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The Zoroastrian fire temple in the ex-Portuguese colony of Diu, India

  • Mehrdad Shokoohy

Abstract

The ex-Portuguese town of Diu on the island with the same name off the south coast of Saurashtra, Gujarat, is one of the best-preserved and yet least-studied Portuguese colonial towns. Diu was the last of the Portuguese strongholds in India, the control of which was finally achieved in 1539 after many years of futile struggle and frustrating negotiations with the sultanate of Gujarat. During the late sixteenth and seventeenth century Diu remained a main staging post for Portuguese trade in the Indian Ocean, but with the appearance of the Dutch, and later the French and British, on the scene the island gradually lost its strategic importance. The town was subjected to little renovation during the nineteenth century while in the twentieth century Diu was no more than an isolated Portuguese outpost with meagre trade until it was taken over by India in 1961. As a result, unlike the other former Portuguese colonies in India – Daman and Goa – Diu has preserved most of its original characteristics: a Portuguese colonial town plan, a sixteenth-century fort and a number of old churches, as well as many of the eighteenth and nineteenth-century houses.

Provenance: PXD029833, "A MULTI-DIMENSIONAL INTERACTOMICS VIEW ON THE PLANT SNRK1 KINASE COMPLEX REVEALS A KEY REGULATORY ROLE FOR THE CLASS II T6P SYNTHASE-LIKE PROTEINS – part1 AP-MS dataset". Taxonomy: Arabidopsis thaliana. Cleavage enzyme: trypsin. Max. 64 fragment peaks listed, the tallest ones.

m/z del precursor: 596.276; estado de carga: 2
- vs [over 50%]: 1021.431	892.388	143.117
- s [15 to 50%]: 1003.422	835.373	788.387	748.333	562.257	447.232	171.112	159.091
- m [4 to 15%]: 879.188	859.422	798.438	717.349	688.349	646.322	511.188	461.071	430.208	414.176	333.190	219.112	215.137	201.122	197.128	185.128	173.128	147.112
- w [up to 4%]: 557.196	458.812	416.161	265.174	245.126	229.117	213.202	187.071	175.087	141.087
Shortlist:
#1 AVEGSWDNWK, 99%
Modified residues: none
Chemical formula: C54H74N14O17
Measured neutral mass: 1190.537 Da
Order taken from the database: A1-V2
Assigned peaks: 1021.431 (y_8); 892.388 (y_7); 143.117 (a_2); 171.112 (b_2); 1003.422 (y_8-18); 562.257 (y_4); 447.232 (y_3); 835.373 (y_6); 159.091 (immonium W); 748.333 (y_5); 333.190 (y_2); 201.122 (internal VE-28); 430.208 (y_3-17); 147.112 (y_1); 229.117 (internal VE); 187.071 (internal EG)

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The Zoroastrian fire temple in the ex-Portuguese colony of Diu, India

  • Mehrdad Shokoohy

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